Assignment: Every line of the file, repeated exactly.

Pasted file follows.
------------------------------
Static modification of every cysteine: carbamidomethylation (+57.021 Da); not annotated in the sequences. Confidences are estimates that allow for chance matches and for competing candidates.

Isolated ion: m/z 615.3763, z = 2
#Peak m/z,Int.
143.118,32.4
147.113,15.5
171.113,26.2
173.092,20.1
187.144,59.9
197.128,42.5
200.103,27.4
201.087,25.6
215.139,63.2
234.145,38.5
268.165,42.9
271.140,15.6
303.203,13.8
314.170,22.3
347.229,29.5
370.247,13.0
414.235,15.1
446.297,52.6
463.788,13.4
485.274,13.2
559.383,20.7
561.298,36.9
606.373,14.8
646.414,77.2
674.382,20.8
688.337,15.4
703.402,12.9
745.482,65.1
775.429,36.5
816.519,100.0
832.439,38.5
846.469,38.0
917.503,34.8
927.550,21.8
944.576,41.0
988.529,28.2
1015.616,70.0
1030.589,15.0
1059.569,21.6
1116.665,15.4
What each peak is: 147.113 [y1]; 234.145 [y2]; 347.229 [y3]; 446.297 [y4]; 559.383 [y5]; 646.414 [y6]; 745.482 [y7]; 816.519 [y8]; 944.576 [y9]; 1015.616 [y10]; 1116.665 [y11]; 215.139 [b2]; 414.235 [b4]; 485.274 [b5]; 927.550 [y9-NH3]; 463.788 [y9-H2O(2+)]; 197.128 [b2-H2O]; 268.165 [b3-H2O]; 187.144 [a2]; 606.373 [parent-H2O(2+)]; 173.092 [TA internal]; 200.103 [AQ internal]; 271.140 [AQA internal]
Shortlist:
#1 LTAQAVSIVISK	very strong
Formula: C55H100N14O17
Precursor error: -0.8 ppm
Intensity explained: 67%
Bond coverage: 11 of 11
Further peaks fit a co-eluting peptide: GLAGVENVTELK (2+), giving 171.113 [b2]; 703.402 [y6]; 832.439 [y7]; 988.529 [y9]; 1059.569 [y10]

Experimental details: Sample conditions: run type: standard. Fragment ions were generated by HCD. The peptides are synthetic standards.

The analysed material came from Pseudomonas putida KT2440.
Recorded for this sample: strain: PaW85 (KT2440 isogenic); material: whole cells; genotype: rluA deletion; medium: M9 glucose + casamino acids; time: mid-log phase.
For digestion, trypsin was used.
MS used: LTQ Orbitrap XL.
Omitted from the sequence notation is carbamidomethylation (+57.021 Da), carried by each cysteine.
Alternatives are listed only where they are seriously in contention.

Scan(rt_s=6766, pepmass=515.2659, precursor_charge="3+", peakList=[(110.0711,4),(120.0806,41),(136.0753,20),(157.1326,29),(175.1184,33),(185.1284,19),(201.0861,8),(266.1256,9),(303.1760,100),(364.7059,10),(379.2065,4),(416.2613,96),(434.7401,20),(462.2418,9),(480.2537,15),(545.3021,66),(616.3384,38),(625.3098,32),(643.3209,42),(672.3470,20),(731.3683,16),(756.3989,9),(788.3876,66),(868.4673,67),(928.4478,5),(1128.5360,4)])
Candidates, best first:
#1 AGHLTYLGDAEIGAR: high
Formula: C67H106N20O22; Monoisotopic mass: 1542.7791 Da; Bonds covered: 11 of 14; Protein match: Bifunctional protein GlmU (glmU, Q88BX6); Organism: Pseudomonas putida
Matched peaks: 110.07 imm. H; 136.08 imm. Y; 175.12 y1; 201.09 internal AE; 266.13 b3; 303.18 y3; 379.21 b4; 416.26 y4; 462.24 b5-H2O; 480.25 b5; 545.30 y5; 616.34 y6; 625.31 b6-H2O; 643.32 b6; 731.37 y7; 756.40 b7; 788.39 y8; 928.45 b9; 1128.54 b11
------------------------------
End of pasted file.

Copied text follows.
Static modification of every cysteine: carbamidomethylation (+57.021 Da); not annotated in the sequences. Confidences are estimates that allow for chance matches and for competing candidates.

Isolated ion: m/z 615.3763, z = 2
#Peak m/z,Int.
143.118,32.4
147.113,15.5
171.113,26.2
173.092,20.1
187.144,59.9
197.128,42.5
200.103,27.4
201.087,25.6
215.139,63.2
234.145,38.5
268.165,42.9
271.140,15.6
303.203,13.8
314.170,22.3
347.229,29.5
370.247,13.0
414.235,15.1
446.297,52.6
463.788,13.4
485.274,13.2
559.383,20.7
561.298,36.9
606.373,14.8
646.414,77.2
674.382,20.8
688.337,15.4
703.402,12.9
745.482,65.1
775.429,36.5
816.519,100.0
832.439,38.5
846.469,38.0
917.503,34.8
927.550,21.8
944.576,41.0
988.529,28.2
1015.616,70.0
1030.589,15.0
1059.569,21.6
1116.665,15.4
What each peak is: 147.113 [y1]; 234.145 [y2]; 347.229 [y3]; 446.297 [y4]; 559.383 [y5]; 646.414 [y6]; 745.482 [y7]; 816.519 [y8]; 944.576 [y9]; 1015.616 [y10]; 1116.665 [y11]; 215.139 [b2]; 414.235 [b4]; 485.274 [b5]; 927.550 [y9-NH3]; 463.788 [y9-H2O(2+)]; 197.128 [b2-H2O]; 268.165 [b3-H2O]; 187.144 [a2]; 606.373 [parent-H2O(2+)]; 173.092 [TA internal]; 200.103 [AQ internal]; 271.140 [AQA internal]
Shortlist:
#1 LTAQAVSIVISK	very strong
Formula: C55H100N14O17
Precursor error: -0.8 ppm
Intensity explained: 67%
Bond coverage: 11 of 11
Further peaks fit a co-eluting peptide: GLAGVENVTELK (2+), giving 171.113 [b2]; 703.402 [y6]; 832.439 [y7]; 988.529 [y9]; 1059.569 [y10]

Experimental details: Sample conditions: run type: standard. Fragment ions were generated by HCD. The peptides are synthetic standards.

The analysed material came from Pseudomonas putida KT2440.
Recorded for this sample: strain: PaW85 (KT2440 isogenic); material: whole cells; genotype: rluA deletion; medium: M9 glucose + casamino acids; time: mid-log phase.
For digestion, trypsin was used.
MS used: LTQ Orbitrap XL.
Omitted from the sequence notation is carbamidomethylation (+57.021 Da), carried by each cysteine.
Alternatives are listed only where they are seriously in contention.

Scan(rt_s=6766, pepmass=515.2659, precursor_charge="3+", peakList=[(110.0711,4),(120.0806,41),(136.0753,20),(157.1326,29),(175.1184,33),(185.1284,19),(201.0861,8),(266.1256,9),(303.1760,100),(364.7059,10),(379.2065,4),(416.2613,96),(434.7401,20),(462.2418,9),(480.2537,15),(545.3021,66),(616.3384,38),(625.3098,32),(643.3209,42),(672.3470,20),(731.3683,16),(756.3989,9),(788.3876,66),(868.4673,67),(928.4478,5),(1128.5360,4)])
Candidates, best first:
#1 AGHLTYLGDAEIGAR: high
Formula: C67H106N20O22; Monoisotopic mass: 1542.7791 Da; Bonds covered: 11 of 14; Protein match: Bifunctional protein GlmU (glmU, Q88BX6); Organism: Pseudomonas putida
Matched peaks: 110.07 imm. H; 136.08 imm. Y; 175.12 y1; 201.09 internal AE; 266.13 b3; 303.18 y3; 379.21 b4; 416.26 y4; 462.24 b5-H2O; 480.25 b5; 545.30 y5; 616.34 y6; 625.31 b6-H2O; 643.32 b6; 731.37 y7; 756.40 b7; 788.39 y8; 928.45 b9; 1128.54 b11